The Department of Emergency Medicine at the University of Louisville Health Science Center in Louisville Kentucky is recruiting for an ambitious, motivated, emergency medicine residency trained physician to become a member of a growing group of academic physicians at a premier Level 1 trauma center. Optimal candidates will perform peer- reviewed research and have an excellent teaching and clinical background. Louisville is one of the pioneering emergency programs with its inception in 1972. We have 20+ faculty and growing with new departmental staff and developing fellowships. Job Requirements • Board eligible/board certified Physician • Instructor, Assistant, or Associate Professor Level • Research, Fellowship, or Publication Experience preferred • Willing to hit the ground running and develop his/her own teaching and academic niche The University of Louisville is an Affirmative Action, Equal Opportunity, Americans with Disabilities Employer, committed to community engagement and diversity, and in that spirit, seeks applications from a broad variety of candidates. CONTACT Ashlee Melendez firstname.lastname@example.org Emergency Medicine, University of Louisville Phone 502-852-7874 Online App. Form https://highereddecisions.com/uofl/current_vacancies.asp
Entrusting you to make Emergency Medicine better. that’s our practice. Why Consider Sheridan Healthcare? Because the way we practice medicine starts with you. We are seeking dynamic, experienced individuals to join our Emergency Medicine Residency Program’s Centers of Excellence. KENDALL REGIONAL MEDICAL CENTER - located in Miami, Florida • Research Director • PEM Faculty • Core Faculty OCALA REGIONAL MEDICAL CENTER - located in Ocala, Florida • Program Director • Associate Program Director • Research Director • Core Faculty OSCEOLA REGIONAL MEDICAL CENTER - located in Kissimmee (Orlando), Florida • Research Director • Core Faculty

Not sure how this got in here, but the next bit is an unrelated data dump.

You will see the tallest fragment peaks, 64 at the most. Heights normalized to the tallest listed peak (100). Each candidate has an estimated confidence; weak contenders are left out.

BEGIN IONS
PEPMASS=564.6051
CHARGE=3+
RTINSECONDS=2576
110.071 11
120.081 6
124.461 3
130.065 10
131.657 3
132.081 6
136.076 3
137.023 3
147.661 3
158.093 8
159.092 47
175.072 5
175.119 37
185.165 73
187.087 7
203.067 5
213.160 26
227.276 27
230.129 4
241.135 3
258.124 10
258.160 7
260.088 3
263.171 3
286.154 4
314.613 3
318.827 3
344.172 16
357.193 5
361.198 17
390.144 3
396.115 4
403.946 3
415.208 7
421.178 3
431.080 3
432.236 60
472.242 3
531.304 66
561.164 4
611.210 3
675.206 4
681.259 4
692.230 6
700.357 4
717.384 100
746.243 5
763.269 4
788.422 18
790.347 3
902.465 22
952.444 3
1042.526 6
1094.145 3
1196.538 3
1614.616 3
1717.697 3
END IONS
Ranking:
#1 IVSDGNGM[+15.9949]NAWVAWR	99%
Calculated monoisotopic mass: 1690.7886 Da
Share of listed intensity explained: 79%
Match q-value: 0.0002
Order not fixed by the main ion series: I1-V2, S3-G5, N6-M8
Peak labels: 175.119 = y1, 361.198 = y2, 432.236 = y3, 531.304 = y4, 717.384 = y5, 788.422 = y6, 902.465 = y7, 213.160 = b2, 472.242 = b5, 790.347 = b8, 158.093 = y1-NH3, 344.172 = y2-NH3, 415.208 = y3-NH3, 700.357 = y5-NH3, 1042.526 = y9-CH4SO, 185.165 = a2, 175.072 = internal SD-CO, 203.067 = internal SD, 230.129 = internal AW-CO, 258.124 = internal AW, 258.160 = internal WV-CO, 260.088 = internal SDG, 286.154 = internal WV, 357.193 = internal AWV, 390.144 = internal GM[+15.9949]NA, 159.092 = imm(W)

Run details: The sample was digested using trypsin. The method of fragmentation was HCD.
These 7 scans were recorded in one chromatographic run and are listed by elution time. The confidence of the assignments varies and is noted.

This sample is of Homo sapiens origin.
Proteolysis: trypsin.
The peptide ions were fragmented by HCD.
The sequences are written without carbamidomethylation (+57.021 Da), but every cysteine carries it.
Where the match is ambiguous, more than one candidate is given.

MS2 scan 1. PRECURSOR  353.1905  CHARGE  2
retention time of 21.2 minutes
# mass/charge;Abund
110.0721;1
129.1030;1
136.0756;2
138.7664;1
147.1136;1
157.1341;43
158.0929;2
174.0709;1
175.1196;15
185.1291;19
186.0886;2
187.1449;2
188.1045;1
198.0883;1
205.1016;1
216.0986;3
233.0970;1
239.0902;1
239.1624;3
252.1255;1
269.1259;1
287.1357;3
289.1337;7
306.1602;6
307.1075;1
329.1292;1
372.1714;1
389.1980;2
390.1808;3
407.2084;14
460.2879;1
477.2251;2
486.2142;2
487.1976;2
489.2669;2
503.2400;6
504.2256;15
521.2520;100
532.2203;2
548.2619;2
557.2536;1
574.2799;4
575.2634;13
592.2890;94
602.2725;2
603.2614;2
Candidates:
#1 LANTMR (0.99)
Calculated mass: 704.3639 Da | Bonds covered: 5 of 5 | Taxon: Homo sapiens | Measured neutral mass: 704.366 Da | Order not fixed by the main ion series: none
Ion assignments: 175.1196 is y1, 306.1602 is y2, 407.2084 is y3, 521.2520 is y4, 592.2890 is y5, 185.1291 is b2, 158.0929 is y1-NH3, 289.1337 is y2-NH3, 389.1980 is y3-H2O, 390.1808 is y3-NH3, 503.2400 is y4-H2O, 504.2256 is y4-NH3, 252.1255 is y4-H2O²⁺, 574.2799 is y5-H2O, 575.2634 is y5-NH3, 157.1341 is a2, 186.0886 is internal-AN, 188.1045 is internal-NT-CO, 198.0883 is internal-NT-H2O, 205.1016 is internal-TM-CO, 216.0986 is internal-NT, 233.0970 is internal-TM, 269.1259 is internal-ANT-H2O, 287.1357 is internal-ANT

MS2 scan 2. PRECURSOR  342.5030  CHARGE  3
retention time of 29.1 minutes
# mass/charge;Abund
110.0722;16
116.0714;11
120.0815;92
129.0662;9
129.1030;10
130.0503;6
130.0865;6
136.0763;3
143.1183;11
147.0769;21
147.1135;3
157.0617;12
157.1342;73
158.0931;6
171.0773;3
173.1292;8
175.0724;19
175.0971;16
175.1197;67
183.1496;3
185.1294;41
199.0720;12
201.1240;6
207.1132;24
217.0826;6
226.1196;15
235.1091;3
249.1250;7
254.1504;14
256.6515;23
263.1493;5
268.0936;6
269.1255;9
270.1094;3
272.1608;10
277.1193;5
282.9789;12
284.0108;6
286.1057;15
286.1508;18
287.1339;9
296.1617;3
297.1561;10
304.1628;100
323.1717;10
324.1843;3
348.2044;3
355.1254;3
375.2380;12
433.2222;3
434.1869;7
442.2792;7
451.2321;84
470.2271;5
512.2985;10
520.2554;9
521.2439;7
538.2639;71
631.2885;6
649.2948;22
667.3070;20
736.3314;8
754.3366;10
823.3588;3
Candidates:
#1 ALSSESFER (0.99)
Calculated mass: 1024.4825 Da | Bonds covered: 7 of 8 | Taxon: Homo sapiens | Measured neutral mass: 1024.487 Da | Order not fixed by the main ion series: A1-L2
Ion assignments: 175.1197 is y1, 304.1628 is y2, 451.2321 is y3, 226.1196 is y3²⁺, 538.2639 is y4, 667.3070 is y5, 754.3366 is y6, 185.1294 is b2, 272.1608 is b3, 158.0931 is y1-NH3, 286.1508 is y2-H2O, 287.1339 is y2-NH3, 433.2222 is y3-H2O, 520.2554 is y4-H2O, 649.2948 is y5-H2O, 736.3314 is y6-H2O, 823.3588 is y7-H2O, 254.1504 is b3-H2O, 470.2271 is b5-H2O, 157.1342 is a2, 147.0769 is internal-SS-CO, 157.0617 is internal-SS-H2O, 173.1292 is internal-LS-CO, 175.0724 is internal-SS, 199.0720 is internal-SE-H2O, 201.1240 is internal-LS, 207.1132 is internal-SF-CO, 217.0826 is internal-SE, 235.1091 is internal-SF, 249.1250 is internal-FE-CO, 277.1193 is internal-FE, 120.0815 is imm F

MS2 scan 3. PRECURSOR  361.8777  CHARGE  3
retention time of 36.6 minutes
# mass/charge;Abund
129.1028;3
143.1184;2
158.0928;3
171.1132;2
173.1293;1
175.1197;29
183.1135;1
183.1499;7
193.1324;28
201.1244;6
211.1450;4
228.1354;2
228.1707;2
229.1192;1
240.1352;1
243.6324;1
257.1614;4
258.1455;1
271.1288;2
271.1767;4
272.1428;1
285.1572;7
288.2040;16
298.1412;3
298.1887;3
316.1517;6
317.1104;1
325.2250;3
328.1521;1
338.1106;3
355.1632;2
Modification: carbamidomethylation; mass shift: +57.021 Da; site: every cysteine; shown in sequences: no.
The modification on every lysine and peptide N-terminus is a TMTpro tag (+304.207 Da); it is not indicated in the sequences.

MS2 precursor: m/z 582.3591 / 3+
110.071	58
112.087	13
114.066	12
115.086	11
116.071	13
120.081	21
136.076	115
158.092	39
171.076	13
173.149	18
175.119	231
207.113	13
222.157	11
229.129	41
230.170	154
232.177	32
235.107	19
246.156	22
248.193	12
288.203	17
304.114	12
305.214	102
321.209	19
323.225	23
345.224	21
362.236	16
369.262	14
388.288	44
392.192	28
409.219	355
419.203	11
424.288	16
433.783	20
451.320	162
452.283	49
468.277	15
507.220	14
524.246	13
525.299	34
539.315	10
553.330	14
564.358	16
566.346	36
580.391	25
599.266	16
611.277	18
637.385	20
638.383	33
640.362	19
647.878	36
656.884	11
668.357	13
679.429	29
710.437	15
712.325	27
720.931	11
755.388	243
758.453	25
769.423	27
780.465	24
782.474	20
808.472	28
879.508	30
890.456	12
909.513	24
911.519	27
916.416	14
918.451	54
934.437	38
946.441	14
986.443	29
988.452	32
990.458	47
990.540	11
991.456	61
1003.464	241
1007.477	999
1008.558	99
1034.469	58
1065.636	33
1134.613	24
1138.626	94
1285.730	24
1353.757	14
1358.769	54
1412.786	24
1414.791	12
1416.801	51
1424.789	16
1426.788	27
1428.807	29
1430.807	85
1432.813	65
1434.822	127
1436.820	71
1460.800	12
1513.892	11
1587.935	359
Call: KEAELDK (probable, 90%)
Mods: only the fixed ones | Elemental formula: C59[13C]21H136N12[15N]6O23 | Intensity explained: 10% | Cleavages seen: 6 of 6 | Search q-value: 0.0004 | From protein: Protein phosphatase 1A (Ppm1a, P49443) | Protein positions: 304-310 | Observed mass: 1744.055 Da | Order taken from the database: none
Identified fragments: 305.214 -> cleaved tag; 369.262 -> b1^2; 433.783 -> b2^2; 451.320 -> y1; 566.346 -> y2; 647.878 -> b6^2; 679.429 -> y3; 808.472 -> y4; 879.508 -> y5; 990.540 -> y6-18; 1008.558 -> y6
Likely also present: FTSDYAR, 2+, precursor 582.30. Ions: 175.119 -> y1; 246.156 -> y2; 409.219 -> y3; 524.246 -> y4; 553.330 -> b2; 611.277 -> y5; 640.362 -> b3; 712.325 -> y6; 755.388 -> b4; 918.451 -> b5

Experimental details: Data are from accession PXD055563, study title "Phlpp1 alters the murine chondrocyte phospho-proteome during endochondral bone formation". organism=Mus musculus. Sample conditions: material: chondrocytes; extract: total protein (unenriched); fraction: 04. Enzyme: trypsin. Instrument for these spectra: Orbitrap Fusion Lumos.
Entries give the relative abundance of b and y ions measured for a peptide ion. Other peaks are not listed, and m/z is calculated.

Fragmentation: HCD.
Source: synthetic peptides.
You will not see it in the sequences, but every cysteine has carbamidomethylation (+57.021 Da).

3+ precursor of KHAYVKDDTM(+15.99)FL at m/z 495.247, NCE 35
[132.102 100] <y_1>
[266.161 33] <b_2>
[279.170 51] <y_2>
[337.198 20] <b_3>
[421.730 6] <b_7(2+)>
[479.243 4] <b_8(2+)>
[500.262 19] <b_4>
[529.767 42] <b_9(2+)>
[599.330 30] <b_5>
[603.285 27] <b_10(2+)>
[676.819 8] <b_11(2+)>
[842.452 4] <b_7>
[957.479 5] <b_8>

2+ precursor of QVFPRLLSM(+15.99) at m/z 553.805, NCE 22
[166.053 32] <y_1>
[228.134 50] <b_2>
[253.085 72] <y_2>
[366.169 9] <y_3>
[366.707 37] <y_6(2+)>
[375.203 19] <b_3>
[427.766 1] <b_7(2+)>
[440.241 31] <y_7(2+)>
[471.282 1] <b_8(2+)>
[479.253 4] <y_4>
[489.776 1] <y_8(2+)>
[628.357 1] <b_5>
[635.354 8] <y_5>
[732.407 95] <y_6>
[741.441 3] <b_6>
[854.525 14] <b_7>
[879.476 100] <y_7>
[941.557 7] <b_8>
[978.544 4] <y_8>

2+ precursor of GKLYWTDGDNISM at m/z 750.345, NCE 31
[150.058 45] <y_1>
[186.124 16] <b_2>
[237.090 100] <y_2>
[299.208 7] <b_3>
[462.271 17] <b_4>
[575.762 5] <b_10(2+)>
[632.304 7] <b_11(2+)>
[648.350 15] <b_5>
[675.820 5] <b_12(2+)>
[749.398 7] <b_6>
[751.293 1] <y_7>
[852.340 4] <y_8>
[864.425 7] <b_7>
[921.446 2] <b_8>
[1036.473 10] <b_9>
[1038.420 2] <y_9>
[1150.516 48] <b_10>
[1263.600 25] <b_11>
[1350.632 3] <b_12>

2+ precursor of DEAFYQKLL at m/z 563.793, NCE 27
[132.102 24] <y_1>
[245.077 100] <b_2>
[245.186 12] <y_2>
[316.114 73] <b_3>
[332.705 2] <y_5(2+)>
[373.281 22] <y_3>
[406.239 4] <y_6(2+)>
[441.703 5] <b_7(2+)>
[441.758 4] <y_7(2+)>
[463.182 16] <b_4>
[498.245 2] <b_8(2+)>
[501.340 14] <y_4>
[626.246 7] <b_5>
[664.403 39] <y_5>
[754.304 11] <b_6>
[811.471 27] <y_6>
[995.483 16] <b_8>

Emergency Medicine Physician Recruitment Manager Office Cell Email
954.846.5401 954.294.1744 email@example.com
A New Journal!
A New Look!
A New Journal!
A New Look!
KLINE AND MILNE LIVE
PROMES AND KLINE Q & A
Myth busting, storytelling, and spitballing from EIC Jeff and Ken about everything under the sun and all things AEM.
Meet the editor of our new journal, hear her vision, ask questions, and get helpful advice for submitting your manuscript.
Wednesday, May 11, 7-8:30 am Thursday, May 12, 7-8 am
g, and spitballing bout everything ngs AEM.
8:30 am am
For more information contact
Jeff Kline, MD, AEM Editor-inChief/Ken Milne, MD, Senior
PROMES Editor for AND SocialKLINE Media Q & A
Wednesday, May 11, 2:30-4 pm Thursday, May 12, Noon-1 pm
Susan Promes, MD, FACEP, Editor, AEM Education and Training
Meet the editor of our new journal, hear her vision, ask questions, and get helpful advice for submitting your manuscript. Jeff Kline, MD, AEM Editor-inChief/Ken Milne, MD, Senior Editor for Social Media
Wednesday, May 11, 2:30-4 pm Thursday, May 12, Noon-1 pm
Susan Promes, MD, FACEP, Editor, AEM Education and Training
Booth #400 31
2340 S. River Road, Suite 208 Des Plaines, IL 60018
NON PROFIT ORGANIZATION U.S. POSTAGE PAID SAEM
MAY 10-13 • NEW ORLEANS www.saem.org/annual-meeting